minutes left and tallied two shots, including one of the team’s two shots on target. Bluem said he was pleased with the team’s effort Monday and hopes to have a starting roster in place after a couple of days of watching film. “I’m happy with the effort from our guys tonight and we learned a lot about our players,” Bluem said. “We started four freshmen tonight and this is a highly ranked team and one of the toughest we will play this year. They outplayed us for most of the game but we didn’t yield and kept fighting.” Since the Buckeyes only return four starters from last year, coaches used exhibition to learn about the young players and see who should earn a spot on the regular season starting roster. OSU brought in a total of nine freshmen as part of a top-30 recruiting class. OSU ends exhibition play with a record of 1-2 after losing 1-0 to both West Virginia and Notre Dame. The team’s lone exhibition win came last week defeating IPFW 2-0. The Buckeyes are scheduled to begin regular season play this weekend in the Wolstein Classic when they take on UNC-Wilmington Aug. 30 at 7:30 p.m. and Northern Illinois Sept. 1 at 2:30 p.m. at Jesse Owens Memorial Stadium.
St. John Arena ‘not just another building’ Sports Columnist
St. John Arena isn’t just another campus building. It’s a cornerstone of the greatness that is Ohio State athletics. It housed our men’s basketball program’s lone national championship Matthew Mithoefer team. It carries firstname.lastname@example.org so much more significance than the name “Building 076,” its identification number marked on campus maps, could ever give it. I, along with thousands of other students before and after me, spent one of my first days on campus inside its hallowed walls at convocation freshman year. I watched my brother receive his OSU diploma there when I was younger. I took my dad there for last year’s Skull Session prior to the football game versus Purdue. It has long provided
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the backdrop when ESPN’s College GameDay comes to town. Without a doubt, I am one of many who share cherished memories of the 57-year-old building; which is exactly why the news of its demolition is so hard to digest. Last November, the university announced that a $10 million gift from businessman Sam Covelli would pave the way for a new 4,000-seat facility, named Covelli Arena, to replace St. John Arena. Covelli, the CEO of Covelli Enterprises in Warren, Ohio, is the largest franchisee of Panera Bread in the United States. According to a release from OSU, the arena will be a meeting place for roughly 13,000 participants in Department of Athletics’ camps each year. It will also house seven varsity sports including volleyball, gymnastics, fencing and wrestling. Despite all these new additions, I will still miss the old building. If they choose to, I am willing to put money on the thought that the athletic department could auction off every last wooden seat in the place prior to demolition. This news of the impending destruction comes as no surprise, because nothing does anymore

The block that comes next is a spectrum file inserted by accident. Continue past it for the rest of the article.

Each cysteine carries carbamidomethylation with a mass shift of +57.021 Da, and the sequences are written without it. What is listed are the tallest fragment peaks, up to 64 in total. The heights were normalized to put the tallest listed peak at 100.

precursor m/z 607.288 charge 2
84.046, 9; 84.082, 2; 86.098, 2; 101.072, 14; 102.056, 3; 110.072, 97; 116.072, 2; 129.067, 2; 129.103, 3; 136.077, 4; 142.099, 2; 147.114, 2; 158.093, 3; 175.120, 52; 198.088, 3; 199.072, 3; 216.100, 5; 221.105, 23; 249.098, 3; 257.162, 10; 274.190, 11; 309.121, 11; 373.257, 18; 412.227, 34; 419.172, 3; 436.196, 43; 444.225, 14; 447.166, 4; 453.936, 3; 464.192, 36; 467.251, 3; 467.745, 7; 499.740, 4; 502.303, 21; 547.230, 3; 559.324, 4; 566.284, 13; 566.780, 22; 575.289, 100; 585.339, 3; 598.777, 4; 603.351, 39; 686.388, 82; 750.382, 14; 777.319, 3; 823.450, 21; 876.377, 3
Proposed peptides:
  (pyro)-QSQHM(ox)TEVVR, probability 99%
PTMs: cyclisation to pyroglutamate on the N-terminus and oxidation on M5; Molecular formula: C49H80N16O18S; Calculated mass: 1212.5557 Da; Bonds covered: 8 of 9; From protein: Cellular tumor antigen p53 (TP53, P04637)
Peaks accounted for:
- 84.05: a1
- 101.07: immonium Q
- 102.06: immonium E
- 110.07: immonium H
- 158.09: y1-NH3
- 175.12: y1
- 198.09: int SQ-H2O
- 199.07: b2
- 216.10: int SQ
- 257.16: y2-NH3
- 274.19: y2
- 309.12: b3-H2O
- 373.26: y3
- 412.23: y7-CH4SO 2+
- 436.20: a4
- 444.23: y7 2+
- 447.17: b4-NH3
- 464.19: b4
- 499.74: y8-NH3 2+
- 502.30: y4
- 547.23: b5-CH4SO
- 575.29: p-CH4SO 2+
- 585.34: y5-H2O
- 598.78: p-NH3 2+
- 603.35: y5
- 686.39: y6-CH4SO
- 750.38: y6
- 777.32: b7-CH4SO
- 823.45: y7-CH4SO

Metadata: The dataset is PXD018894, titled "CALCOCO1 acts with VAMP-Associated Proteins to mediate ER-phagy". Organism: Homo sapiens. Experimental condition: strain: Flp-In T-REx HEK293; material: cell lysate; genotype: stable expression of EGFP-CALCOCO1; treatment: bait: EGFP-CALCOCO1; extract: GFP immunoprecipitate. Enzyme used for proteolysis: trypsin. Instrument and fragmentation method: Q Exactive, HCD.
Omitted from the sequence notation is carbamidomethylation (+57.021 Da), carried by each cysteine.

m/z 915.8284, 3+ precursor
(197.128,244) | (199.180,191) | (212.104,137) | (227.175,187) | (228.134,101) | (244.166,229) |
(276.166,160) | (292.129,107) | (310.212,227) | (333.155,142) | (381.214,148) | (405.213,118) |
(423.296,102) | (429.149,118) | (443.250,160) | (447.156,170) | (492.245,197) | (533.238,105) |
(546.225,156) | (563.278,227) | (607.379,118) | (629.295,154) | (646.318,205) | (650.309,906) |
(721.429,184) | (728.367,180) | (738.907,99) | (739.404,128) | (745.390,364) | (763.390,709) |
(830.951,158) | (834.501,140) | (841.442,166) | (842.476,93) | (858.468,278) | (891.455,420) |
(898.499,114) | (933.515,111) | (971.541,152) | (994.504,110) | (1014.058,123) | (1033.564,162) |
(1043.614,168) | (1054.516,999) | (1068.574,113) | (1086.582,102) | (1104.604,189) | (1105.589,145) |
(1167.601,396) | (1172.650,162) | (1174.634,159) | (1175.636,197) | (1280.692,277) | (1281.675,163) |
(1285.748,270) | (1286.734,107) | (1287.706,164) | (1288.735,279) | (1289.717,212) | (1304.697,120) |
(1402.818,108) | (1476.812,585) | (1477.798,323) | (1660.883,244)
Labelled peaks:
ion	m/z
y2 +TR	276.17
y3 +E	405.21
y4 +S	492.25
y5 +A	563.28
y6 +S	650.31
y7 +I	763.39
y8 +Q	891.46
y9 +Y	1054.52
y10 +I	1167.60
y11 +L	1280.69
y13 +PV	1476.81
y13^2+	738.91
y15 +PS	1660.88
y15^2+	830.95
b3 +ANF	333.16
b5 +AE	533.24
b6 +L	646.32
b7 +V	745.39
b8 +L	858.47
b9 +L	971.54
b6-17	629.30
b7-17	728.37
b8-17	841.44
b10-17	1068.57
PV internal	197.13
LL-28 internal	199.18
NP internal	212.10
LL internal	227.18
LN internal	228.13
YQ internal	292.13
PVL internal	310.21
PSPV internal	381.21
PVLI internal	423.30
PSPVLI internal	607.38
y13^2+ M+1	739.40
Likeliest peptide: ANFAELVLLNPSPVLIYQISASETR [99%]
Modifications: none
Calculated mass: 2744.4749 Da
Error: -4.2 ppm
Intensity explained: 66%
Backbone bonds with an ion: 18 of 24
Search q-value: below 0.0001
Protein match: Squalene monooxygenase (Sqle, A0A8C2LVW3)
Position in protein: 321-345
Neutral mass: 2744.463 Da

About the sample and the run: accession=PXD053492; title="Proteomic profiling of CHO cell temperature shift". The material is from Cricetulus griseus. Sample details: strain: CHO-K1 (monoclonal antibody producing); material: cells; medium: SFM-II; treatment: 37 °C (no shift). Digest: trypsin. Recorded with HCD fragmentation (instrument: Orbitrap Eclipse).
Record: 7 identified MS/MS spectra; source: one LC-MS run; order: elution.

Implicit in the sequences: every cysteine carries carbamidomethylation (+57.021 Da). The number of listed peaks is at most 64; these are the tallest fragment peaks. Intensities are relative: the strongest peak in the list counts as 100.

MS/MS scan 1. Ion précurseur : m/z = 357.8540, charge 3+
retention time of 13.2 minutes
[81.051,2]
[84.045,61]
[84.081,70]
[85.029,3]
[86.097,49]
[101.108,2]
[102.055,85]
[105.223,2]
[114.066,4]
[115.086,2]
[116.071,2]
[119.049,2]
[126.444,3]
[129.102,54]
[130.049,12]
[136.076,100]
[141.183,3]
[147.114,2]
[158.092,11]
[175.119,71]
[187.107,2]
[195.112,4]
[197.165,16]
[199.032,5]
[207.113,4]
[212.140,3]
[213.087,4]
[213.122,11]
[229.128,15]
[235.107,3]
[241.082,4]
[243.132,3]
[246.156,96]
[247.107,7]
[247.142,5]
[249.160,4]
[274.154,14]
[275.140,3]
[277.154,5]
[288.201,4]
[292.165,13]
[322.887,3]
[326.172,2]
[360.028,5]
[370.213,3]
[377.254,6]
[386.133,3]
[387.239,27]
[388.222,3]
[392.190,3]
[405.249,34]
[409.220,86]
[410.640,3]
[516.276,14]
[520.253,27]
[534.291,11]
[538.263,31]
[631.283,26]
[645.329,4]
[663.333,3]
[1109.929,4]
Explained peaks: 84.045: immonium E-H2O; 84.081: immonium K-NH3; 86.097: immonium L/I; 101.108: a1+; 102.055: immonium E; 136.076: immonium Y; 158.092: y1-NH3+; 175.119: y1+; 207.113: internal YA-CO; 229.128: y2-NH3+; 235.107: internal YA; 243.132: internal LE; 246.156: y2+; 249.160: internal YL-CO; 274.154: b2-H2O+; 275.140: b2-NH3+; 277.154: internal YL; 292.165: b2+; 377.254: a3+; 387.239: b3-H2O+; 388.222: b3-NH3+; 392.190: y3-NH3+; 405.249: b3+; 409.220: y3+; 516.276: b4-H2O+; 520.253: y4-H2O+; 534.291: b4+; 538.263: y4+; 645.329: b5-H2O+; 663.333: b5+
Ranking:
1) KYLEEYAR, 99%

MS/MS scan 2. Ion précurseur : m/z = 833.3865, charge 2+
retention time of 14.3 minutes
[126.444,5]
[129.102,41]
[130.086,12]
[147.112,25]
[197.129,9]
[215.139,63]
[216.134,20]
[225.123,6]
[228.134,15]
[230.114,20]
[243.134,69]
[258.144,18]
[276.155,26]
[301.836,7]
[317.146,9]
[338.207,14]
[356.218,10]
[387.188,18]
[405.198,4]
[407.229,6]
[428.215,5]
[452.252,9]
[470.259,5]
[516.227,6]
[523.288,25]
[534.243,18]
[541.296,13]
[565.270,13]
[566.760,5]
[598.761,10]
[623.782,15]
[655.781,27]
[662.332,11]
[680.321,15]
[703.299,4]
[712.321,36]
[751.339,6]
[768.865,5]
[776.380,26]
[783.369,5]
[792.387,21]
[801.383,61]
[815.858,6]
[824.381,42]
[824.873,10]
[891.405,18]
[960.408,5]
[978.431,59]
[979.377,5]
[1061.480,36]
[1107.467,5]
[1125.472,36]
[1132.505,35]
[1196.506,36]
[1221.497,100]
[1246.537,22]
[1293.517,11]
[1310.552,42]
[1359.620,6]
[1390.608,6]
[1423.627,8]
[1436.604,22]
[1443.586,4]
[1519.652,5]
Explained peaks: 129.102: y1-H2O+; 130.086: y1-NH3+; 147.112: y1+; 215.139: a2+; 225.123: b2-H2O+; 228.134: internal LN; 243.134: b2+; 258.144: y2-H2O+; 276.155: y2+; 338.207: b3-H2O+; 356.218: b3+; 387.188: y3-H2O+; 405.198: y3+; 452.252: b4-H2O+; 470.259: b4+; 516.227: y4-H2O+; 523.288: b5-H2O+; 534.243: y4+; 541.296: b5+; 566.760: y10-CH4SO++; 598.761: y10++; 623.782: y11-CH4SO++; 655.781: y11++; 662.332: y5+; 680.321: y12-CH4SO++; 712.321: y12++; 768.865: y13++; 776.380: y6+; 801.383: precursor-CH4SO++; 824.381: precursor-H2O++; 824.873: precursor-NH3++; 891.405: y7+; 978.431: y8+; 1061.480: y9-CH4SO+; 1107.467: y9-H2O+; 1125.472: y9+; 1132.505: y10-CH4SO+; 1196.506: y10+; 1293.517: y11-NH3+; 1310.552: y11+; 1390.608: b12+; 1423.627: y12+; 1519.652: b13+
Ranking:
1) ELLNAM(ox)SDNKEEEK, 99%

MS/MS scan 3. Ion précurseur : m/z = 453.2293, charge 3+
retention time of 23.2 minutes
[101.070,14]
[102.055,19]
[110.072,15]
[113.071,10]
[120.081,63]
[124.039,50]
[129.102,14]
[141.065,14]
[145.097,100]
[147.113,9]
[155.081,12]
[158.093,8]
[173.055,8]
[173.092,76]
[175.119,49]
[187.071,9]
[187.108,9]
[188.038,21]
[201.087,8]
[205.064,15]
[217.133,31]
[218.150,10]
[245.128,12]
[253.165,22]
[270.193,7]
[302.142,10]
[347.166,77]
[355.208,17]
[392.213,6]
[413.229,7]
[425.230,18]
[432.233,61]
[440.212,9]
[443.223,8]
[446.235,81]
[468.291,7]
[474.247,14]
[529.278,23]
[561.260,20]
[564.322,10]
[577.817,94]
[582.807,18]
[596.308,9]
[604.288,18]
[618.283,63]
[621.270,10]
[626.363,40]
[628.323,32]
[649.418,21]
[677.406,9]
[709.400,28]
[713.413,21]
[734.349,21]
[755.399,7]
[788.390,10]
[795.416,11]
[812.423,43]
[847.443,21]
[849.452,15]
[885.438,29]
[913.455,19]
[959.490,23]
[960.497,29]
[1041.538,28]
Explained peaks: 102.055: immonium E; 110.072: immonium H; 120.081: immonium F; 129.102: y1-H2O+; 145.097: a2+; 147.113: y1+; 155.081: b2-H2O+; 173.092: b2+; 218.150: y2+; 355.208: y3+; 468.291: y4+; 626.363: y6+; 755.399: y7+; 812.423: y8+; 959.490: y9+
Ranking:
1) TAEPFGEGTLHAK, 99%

when it comes to our athletic department’s greed for money (see: Gator Bowl, 2012). I understand that new facilities with vamped up amenities attract the nation’s best athletes. I’m totally fine with moving those sports that will call Covelli Arena home. But what I don’t understand is why St. John has to come to the ground. The university could still use it for any number of pursuits, including a physical hall of fame, office space or rec sports. My guess is E. Gordon Gee, who was president at the time when the announcement was made and frequently pushed to make students live on campus for two years, saw no way to convert it into student housing and decided to tear it down. It’ll be a sad day for this campus when the button is pushed to demolish St. John Arena in late 2014 or early 2015. I’m still recovering from watching Riverfront Stadium, home of my childhood Cincinnati Reds, implode one cold Sunday morning in December of 2002. So make sure you take a step inside St. John Arena this year. Take pictures, watch a volleyball match, breathe in its historic building mustiness and above all, remember its importance to this great university.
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Tuesday August 27, 2013
thelantern www.thelantern.com releases music
“hail to the King” Avenged Sevenfold “hall of Fame” Big Sean “Stay trippy” Juicy J
Courtesy of MCT
Miley twerks, Timberlake shines at VMAs “the Great Gatsby” “the Walking Dead: the Complete third Season”